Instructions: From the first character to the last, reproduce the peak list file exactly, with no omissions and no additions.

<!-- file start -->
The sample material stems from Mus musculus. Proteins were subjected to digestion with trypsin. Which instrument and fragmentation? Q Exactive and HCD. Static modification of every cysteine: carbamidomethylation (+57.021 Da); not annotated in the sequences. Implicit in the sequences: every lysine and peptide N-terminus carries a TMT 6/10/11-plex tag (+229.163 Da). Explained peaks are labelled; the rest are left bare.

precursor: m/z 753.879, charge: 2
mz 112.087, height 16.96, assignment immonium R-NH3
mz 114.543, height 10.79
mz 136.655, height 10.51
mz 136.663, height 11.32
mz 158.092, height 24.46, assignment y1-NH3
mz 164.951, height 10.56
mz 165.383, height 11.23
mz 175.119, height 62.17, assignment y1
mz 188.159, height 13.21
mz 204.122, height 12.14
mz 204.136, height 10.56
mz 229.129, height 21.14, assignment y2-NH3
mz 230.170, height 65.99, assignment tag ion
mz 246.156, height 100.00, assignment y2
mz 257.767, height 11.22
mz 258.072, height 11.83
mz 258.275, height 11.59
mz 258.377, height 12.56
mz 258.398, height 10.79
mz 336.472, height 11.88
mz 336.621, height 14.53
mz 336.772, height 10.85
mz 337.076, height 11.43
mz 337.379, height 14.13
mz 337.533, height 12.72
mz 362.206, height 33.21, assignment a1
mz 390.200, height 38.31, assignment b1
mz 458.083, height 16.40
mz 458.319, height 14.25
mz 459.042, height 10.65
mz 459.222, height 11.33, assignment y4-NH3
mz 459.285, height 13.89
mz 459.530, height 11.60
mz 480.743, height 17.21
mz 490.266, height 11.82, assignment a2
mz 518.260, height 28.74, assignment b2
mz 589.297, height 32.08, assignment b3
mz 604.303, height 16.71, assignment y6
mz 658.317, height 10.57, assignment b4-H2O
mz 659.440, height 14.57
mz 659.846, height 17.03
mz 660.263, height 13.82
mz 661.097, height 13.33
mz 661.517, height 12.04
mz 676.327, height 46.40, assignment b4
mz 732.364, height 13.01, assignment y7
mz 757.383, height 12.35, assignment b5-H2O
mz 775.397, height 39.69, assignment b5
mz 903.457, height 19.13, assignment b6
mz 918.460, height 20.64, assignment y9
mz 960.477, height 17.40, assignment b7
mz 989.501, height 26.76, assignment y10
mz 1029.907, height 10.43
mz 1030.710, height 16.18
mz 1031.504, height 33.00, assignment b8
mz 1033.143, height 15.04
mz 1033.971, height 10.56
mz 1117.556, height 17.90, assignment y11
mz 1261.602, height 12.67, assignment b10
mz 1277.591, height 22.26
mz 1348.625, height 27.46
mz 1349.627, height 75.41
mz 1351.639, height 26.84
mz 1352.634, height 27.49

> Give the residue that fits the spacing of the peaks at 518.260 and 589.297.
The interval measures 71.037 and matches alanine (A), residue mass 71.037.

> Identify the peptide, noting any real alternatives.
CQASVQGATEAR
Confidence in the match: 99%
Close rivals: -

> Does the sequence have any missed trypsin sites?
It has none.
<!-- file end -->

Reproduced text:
The sample material stems from Mus musculus. Proteins were subjected to digestion with trypsin. Which instrument and fragmentation? Q Exactive and HCD. Static modification of every cysteine: carbamidomethylation (+57.021 Da); not annotated in the sequences. Implicit in the sequences: every lysine and peptide N-terminus carries a TMT 6/10/11-plex tag (+229.163 Da). Explained peaks are labelled; the rest are left bare.

precursor: m/z 753.879, charge: 2
mz 112.087, height 16.96, assignment immonium R-NH3
mz 114.543, height 10.79
mz 136.655, height 10.51
mz 136.663, height 11.32
mz 158.092, height 24.46, assignment y1-NH3
mz 164.951, height 10.56
mz 165.383, height 11.23
mz 175.119, height 62.17, assignment y1
mz 188.159, height 13.21
mz 204.122, height 12.14
mz 204.136, height 10.56
mz 229.129, height 21.14, assignment y2-NH3
mz 230.170, height 65.99, assignment tag ion
mz 246.156, height 100.00, assignment y2
mz 257.767, height 11.22
mz 258.072, height 11.83
mz 258.275, height 11.59
mz 258.377, height 12.56
mz 258.398, height 10.79
mz 336.472, height 11.88
mz 336.621, height 14.53
mz 336.772, height 10.85
mz 337.076, height 11.43
mz 337.379, height 14.13
mz 337.533, height 12.72
mz 362.206, height 33.21, assignment a1
mz 390.200, height 38.31, assignment b1
mz 458.083, height 16.40
mz 458.319, height 14.25
mz 459.042, height 10.65
mz 459.222, height 11.33, assignment y4-NH3
mz 459.285, height 13.89
mz 459.530, height 11.60
mz 480.743, height 17.21
mz 490.266, height 11.82, assignment a2
mz 518.260, height 28.74, assignment b2
mz 589.297, height 32.08, assignment b3
mz 604.303, height 16.71, assignment y6
mz 658.317, height 10.57, assignment b4-H2O
mz 659.440, height 14.57
mz 659.846, height 17.03
mz 660.263, height 13.82
mz 661.097, height 13.33
mz 661.517, height 12.04
mz 676.327, height 46.40, assignment b4
mz 732.364, height 13.01, assignment y7
mz 757.383, height 12.35, assignment b5-H2O
mz 775.397, height 39.69, assignment b5
mz 903.457, height 19.13, assignment b6
mz 918.460, height 20.64, assignment y9
mz 960.477, height 17.40, assignment b7
mz 989.501, height 26.76, assignment y10
mz 1029.907, height 10.43
mz 1030.710, height 16.18
mz 1031.504, height 33.00, assignment b8
mz 1033.143, height 15.04
mz 1033.971, height 10.56
mz 1117.556, height 17.90, assignment y11
mz 1261.602, height 12.67, assignment b10
mz 1277.591, height 22.26
mz 1348.625, height 27.46
mz 1349.627, height 75.41
mz 1351.639, height 26.84
mz 1352.634, height 27.49

> Give the residue that fits the spacing of the peaks at 518.260 and 589.297.
The interval measures 71.037 and matches alanine (A), residue mass 71.037.

> Identify the peptide, noting any real alternatives.
CQASVQGATEAR
Confidence in the match: 99%
Close rivals: -

> Does the sequence have any missed trypsin sites?
It has none.